I don’t need anybody else to do this. To me that’s pride, and I’ve certainly been guilty of my sense of trying to control things and we have to be able to know when to let things go. Especially, this is so crucial for preventing burnout in ministry. It’s easy to get into that place. And there was something that happened at a previous church where I was asked to take charge of something and that was gonna take a lot of time. I said, “let me think about this. Let me pray about this. I’m not saying yes or no right now.” And I went down. I went back and I wrote down, okay, here’s everything I’m doing for the church and this ministry. And I said, “Okay, well if I’m gonna take on this other role, then some of this stuff needs to come off my place,” which was great because it allowed other people to get involved who had kind of been sitting on the sidelines a little bit, and they wanted a task. They wanted more involvement. Mm-hmm. , they wanted more connections, so it was just a really great opportunity. Whereas we grew the ministry in the sense that we added people that were serving and.
I didn’t get burnout and I was able to get some things delegated. Also, some things probably that I wasn’t as passionate about as this project, where I was pretty passionate about that project. I think that’s just a good example of when this can work out well for us. We talk about in churches all the time, what is it? 20% of the people do 80% of the work.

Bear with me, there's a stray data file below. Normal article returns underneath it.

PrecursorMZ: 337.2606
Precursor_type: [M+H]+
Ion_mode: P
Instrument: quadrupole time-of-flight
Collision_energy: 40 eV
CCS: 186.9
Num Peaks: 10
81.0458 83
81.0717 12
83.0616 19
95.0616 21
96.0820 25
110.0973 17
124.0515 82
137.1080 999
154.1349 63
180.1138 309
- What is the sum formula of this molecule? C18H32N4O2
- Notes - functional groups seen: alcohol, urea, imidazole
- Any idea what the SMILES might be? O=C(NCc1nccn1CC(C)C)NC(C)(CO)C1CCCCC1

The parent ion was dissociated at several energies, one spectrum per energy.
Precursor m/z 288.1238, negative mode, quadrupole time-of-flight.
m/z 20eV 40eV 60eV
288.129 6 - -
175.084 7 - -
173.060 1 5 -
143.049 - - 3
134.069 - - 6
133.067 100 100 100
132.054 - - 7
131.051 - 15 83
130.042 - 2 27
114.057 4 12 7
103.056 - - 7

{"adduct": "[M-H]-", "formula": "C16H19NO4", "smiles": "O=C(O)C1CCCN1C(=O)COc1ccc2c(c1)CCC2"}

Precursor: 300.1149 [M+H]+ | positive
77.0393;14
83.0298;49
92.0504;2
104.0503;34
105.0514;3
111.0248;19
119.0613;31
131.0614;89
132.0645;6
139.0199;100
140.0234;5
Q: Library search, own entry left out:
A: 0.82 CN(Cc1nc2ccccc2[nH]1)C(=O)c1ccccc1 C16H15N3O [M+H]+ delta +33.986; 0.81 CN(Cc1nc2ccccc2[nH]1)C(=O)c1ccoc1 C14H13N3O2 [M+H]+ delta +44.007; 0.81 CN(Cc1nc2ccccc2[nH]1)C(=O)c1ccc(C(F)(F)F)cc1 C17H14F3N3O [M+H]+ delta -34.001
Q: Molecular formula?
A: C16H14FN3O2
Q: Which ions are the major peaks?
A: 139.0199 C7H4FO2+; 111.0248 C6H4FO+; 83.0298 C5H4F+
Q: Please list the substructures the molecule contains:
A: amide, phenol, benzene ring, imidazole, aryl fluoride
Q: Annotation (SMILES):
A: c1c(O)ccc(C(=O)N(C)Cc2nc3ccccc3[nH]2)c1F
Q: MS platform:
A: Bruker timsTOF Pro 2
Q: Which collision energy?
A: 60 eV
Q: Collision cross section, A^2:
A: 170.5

Steve: I’m just thinking about that. That’s funny. You got your 80-20 rule. I think that sometimes the 20% do it every single time because I don’t know if it’s [00:18:00] because they’re the extroverts that stand up to do it, or if the 80%, a lot of them just aren’t asked to do it. They’re just waiting for someone to ask them, which doesn’t make them right, but maybe they need a little nudge. “Hey, I’ve got something. I want to entrust it to you.” It would be a good way to start that. I think on pastors, it’s a hard thing. I do have to give them some credit. In the past, I was a manager before and I’ve led other things, and it is easy to ask the same person all the time to do the same stuff because you know that they can do it. But in ministry, that’s not necessarily how that should work. God calls us, we have to do it.
Carrie: Yeah. And ultimately not sustainable for that person. I have had experiences in the past where, . I recruited some people for different tasks and at first they were funny like, I don’t know if I can do that. And I was like, well, these are the skills that I’ve seen that you bring to the table.
You have some of these things that you’re doing in the context of your work, or you’ve been around the church a while, and so you have this level of being a Christian for a while. You have this level of experience and knowledge, and so forth. Sometimes people do need that little extra push of encouragement to get more involved and end up really enjoying the service in the ministry over time, once they can get in there and get their feet wet a little bit.
People have two different perspectives. There’s some people that go, I have to do this because if I don’t do it, nobody else will do it. And then on the completely opposite side, you have people who say, they don’t really need me, they’ve got this kind of under control, and I’m not really needed over here.